Thrash metal on the whole might have been dying a painful death by the mid-90s, but particular acts remained very busy during this time, including the 'Big Three' of the German scene...or rather, two out of the three. Sodom, at least, were quite prolific, releasing a bunch of albums, each one a very mild shift in style. Masquerade in Blood, which comes straight on the heels of the fluid, barbaric punk thrash of Get What You Deserve, is essentially Tom Angelripper manifesting a dream: for Sodom to at last become Motörhead. They had certainly hinted at such intentions through the past, but seriously, if not for the very subtle difference in vocals due to the different accents, and a few of the more brutal tunes (like the first), this could be a fucking Motörhead record if the NWOBHM band was in a hostage crisis.
Let's not forget, Lemmy and his boys have come close to thrash metal on a number of occasions in the 90s and 21st century, so it's not a huge stretch. Sodom are certainly still more warlike and political by way of their lyrics, but the huge bass tone and riffs here are very reminiscent of the British legends' slack-jawed, pure rock and roll aesthetic approach, even when thrashing out. I would point out that I at least prefer the guitar tone here to Get What You Deserve, because you can actually hear it and there is more than just bluesy noodling and raw fucking about to accompany Tom in his diving lines. No surprise, this is because Sodom have acquired yet another guitar player! Dirk Strahlmeier steps in for Andreas Brings, and brings a big, chugging tone with him to tracks like "Hydrophobia" and the brutal opener "Masquerade in Blood" itself. Unfortunately, so few of the guitars performed here even hinge on memorable that the effort and power being splayed out here seems rather wasted.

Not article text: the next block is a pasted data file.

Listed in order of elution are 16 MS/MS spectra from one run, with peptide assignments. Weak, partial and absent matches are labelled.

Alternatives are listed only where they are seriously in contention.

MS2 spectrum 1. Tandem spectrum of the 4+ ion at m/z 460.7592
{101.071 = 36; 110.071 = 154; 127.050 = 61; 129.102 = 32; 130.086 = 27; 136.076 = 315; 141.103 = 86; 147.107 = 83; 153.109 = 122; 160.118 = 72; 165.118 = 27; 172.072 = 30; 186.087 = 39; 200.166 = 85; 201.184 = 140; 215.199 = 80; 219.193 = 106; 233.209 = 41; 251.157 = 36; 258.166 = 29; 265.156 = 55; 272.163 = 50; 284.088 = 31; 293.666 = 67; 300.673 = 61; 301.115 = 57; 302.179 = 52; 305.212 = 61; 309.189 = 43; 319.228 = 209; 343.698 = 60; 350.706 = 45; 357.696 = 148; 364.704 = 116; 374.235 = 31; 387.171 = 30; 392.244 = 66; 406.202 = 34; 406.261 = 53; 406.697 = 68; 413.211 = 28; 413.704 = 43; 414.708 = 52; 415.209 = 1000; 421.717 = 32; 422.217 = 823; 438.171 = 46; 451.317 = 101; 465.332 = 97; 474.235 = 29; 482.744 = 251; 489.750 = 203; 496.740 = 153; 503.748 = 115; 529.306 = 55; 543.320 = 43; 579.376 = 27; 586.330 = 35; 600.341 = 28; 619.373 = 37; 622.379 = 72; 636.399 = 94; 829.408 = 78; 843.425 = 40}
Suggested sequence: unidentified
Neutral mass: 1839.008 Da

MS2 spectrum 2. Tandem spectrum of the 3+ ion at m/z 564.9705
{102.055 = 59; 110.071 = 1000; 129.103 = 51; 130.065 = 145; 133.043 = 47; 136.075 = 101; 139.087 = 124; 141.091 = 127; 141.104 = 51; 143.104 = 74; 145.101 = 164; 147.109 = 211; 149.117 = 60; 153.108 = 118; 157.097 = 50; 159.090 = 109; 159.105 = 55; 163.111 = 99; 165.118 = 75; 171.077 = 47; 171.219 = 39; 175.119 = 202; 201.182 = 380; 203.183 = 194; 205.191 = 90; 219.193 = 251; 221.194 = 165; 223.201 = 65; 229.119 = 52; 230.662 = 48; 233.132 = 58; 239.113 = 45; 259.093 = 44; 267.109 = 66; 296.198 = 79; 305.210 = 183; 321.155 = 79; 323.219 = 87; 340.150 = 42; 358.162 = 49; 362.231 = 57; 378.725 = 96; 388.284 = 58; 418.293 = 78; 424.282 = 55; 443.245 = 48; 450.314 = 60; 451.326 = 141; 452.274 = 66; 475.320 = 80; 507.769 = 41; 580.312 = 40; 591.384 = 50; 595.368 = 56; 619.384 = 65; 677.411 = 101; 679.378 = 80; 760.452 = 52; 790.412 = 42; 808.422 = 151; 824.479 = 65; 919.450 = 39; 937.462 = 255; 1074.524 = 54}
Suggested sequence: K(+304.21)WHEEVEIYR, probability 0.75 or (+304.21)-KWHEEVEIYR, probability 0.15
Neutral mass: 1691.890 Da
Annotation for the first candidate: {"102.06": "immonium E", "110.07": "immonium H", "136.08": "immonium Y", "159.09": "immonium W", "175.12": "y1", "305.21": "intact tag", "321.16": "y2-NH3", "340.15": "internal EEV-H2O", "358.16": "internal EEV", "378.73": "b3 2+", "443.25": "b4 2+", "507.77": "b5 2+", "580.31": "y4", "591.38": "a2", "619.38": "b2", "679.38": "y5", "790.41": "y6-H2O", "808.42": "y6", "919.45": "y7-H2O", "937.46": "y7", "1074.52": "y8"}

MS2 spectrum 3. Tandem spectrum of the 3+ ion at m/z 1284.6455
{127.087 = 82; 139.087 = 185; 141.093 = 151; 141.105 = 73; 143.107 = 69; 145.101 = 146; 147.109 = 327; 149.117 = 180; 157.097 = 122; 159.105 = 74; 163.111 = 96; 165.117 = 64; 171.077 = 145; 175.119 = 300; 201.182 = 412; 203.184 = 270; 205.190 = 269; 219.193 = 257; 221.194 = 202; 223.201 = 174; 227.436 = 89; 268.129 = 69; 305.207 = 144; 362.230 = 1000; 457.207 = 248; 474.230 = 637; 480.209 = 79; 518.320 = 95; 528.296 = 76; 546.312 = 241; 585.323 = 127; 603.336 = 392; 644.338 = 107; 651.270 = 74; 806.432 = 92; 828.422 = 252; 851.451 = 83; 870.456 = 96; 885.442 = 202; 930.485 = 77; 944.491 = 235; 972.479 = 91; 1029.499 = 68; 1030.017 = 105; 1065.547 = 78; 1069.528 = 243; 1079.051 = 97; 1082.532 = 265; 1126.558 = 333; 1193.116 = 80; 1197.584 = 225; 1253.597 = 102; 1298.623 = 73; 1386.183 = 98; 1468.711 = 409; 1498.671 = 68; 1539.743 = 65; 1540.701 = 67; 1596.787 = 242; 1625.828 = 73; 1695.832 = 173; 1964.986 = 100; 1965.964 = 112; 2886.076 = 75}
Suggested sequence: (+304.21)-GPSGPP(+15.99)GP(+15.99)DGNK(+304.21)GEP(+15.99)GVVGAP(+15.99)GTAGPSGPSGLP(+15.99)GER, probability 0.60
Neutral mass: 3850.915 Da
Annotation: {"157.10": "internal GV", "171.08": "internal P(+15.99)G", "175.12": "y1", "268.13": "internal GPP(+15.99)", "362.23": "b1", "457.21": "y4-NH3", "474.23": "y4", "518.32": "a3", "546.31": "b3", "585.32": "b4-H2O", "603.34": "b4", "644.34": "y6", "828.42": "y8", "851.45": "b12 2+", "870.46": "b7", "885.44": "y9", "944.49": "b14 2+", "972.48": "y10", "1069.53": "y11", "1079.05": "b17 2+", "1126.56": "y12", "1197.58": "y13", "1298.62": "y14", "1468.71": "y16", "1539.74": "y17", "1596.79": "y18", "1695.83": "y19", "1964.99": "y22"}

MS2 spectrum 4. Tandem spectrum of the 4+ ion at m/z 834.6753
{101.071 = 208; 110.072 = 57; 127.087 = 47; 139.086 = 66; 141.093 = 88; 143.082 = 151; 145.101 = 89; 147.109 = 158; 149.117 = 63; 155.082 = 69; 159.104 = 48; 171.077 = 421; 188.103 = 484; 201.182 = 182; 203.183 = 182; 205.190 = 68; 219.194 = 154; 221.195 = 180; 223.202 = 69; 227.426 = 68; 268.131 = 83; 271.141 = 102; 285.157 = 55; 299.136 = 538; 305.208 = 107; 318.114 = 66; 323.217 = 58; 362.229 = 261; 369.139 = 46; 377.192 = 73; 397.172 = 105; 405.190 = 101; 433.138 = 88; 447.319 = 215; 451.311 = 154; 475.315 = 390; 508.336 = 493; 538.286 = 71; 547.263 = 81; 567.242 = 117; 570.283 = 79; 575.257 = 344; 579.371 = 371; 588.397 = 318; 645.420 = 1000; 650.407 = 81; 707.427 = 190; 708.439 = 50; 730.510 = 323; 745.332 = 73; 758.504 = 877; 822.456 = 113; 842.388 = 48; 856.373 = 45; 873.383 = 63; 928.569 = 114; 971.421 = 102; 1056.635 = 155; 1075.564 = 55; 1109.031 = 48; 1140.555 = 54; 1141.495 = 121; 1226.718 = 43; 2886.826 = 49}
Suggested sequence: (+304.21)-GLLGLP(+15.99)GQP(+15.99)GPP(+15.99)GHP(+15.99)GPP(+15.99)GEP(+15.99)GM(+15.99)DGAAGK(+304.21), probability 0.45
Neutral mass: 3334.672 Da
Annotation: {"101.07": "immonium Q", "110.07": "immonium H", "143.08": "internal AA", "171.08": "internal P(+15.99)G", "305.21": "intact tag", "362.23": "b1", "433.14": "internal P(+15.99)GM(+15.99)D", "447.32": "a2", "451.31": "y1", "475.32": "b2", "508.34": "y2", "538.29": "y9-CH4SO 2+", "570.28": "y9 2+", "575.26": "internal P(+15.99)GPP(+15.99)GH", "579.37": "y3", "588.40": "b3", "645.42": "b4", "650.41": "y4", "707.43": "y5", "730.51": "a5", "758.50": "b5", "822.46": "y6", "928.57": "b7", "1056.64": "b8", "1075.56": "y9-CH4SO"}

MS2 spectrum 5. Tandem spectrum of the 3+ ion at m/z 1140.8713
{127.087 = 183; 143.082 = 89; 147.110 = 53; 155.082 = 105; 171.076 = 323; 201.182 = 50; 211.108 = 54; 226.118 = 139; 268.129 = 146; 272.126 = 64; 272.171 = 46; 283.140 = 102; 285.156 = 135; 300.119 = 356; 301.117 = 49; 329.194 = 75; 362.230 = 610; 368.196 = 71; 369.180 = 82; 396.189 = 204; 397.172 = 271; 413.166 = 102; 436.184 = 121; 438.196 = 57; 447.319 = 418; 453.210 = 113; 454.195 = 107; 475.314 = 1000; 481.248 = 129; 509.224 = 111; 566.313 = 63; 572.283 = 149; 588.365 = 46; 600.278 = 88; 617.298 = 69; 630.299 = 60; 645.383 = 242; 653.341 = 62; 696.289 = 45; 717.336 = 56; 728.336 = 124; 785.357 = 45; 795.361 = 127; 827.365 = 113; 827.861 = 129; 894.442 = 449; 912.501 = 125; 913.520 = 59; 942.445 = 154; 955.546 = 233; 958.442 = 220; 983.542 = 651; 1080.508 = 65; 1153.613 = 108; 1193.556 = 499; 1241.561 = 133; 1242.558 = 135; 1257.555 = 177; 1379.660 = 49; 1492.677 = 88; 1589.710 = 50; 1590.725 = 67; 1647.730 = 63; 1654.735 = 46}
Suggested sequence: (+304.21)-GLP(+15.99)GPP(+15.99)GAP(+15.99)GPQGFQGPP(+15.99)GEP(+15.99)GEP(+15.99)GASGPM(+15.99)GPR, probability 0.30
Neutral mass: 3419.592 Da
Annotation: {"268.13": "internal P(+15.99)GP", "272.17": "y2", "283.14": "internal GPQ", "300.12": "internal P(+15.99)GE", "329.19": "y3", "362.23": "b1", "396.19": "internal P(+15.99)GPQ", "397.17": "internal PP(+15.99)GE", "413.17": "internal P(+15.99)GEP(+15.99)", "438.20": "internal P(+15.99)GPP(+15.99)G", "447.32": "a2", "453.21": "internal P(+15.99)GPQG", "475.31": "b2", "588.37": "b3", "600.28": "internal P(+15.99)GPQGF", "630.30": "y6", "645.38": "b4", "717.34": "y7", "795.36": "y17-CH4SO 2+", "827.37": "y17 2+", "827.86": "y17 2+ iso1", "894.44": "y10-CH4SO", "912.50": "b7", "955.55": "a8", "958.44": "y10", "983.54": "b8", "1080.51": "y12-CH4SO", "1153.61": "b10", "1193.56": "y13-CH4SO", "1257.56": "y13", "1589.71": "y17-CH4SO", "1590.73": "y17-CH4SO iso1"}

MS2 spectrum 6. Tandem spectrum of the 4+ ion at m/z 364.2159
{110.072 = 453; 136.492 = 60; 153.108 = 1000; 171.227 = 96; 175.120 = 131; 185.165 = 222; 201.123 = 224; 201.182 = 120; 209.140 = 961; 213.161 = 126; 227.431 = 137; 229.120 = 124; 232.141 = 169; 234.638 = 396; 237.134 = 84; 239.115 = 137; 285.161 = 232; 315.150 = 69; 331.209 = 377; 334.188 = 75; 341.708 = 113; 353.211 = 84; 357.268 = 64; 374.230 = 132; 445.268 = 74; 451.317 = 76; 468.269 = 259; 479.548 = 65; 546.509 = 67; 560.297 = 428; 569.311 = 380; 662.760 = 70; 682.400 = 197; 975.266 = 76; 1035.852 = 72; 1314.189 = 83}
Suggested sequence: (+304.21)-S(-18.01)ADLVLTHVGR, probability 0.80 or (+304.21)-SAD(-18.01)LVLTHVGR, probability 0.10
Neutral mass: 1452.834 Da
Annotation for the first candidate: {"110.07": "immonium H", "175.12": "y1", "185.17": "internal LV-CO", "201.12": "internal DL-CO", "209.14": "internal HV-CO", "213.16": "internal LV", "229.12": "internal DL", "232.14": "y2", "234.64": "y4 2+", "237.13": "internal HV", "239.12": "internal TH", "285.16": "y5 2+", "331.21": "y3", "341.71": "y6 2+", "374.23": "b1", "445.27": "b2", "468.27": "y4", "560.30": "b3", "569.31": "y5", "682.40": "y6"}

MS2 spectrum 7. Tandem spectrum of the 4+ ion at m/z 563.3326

Masquerade in Blood does not lack for dynamics, and there is some distinction in the track list between rockers ("Fields of Honour", "Verrecke!" and the cover of Anti-Nowhere League's "Let's Break the Law") and thrashing, violent velocity ("Murder in My Eyes", "Scum", "Shadow of Damnation"), but the riffs are unanimously boring, with notation patterns that can't have taken more than a few moments total to whip into songs. Tom sounds his disgusting self here, not a lot different than the past two albums except where he's flaunting his Kilminster impression, and the bass is thick as blood pudding, but I don't think there is a single track I could point out as a 'highlight'. Mildly amusing, perhaps, but this is quite likely the least impressive Sodom full-length in 30 years, and not worth acquiring unless you're the textbook completist.
Verdict: Indifference [6/10]